Christchurch law firm adopts VDI after earthquake

Desktop virtualization has enhanced productivity, disaster resilience at Duncan Cotterill

After catastrophic earthquakes in Christchurch toppled its New Zealand office, law firm Duncan Cotterill decided to implement desktop virtualization to provide stronger disaster resilience

Roger Sillars, the firm’s operations manager and the firm's CIO at the time, told the CeBIT enterprise mobility conference that he watched 2011’s magnitude 6.3 earthquake level Duncan Cotterill’s 17-story head office.

The earthquake destroyed the building as well as employees’ homes and vehicles, he said. “It took three minutes.”

In five weeks, the company had all 120 staff in a new building with brand new desks and computers. “Our IT systems handled it. We were prepared to some degree.”

However, after reviewing the earthquake's aftermath, the company determined that it could have done better and decided to do an IT upgrade, Sillars said.

A key part of the upgrade was deploying desktop virtualization using Citrix XenDesktop. The system allows staff to access their work computers on any computer they like, he said.

Duncan Cotterill has gone 100 per cent VDI, which has greatly enhanced productivity and the law firm’s ability to cope with disaster, he said.

“We’re taking exactly the same as what the users had on their desks – Windows 7 and all the standard applications they use – and we stick that on a server and [send] it back to the users.”

That approach provides better resilience; even if the user’s computer is destroyed, they can quickly get up and running from where they left off on another device, he said.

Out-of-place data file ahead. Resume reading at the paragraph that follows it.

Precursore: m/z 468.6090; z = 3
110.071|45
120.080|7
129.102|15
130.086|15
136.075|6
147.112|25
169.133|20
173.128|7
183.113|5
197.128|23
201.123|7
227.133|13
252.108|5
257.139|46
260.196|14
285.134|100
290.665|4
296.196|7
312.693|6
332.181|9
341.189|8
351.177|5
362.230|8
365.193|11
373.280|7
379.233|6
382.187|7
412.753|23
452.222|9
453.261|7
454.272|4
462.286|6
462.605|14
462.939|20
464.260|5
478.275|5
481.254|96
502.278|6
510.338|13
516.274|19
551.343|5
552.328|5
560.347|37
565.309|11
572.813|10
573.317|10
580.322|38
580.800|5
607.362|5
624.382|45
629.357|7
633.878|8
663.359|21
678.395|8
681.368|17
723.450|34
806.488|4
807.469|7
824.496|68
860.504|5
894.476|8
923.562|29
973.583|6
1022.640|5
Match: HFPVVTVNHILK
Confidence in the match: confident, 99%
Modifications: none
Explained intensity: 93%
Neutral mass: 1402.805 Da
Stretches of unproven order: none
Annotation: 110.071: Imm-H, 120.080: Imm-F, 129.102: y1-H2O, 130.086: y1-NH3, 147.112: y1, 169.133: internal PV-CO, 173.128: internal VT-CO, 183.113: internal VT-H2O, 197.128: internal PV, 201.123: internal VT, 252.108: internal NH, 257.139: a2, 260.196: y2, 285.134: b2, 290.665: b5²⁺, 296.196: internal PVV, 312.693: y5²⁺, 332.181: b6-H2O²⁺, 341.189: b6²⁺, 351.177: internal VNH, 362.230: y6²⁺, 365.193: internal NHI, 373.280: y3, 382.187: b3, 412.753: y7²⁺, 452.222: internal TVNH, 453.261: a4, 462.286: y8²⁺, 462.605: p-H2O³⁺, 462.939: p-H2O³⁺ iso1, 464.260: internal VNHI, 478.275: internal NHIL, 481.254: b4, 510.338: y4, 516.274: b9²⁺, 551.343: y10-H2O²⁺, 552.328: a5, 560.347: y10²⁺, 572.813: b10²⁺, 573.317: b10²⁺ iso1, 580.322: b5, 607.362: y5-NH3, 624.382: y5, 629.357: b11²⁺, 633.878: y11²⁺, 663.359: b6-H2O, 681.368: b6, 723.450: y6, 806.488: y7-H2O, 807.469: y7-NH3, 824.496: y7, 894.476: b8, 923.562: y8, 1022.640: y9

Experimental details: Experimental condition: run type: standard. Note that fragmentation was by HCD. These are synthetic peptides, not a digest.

From a productivity perspective, employees like being able to leave the office for travel and pick up from exactly where they left off once they get to their destination, Sillars said.

The law firm provides desktop computers in the office and is currently rolling out Microsoft Surface tablets to replace workers’ laptops for travel. The Windows 8 tablets were chosen for their small size and weight, Sillars said.

For disaster recovery, the law firm has replicated the image it uses to create the virtual desktops at a recovery site located on the north island of New Zealand, Sillars said.

If everything is lost, “we literally power everything back up, and within ten minutes, people can start logging back in again,” he said.

“Within an hour, we can have all systems operating at full capacity.”

The law firm has already had to employ the disaster recovery process twice this year for two minor incidents, he said.

The first event happened when a Windows update caused a database server problem, he said. Sillars confessed that the second outage happened when he pressed “the wrong button.”

In each circumstance, Duncan Cotterill quickly restored services, he said.

Sillars said he feels the company has learned much from its experience after the earthquake.

“We’ve been there. We’ve done that. And I hope we never have to do it again.”

Adam Bender covers telco and enterprise tech issues for Computerworld and is the author of dystopian sci-fi novels We, The Watched and Divided We Fall. Follow him on Twitter: @WatchAdam

Follow Computerworld Australia on Twitter: @ComputerworldAU, or take part in the Computerworld conversation on LinkedIn: Computerworld Australia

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Tags Citrix XenDesktopdisaster recoverybusiness continuity planningBusiness ContinuityVirtual Desktop Infrastructure (VDI)Windows 7desktop virtualisationDuncan Cotterill Lawyersmicrosoft surfacechristchurchcebitEarthquake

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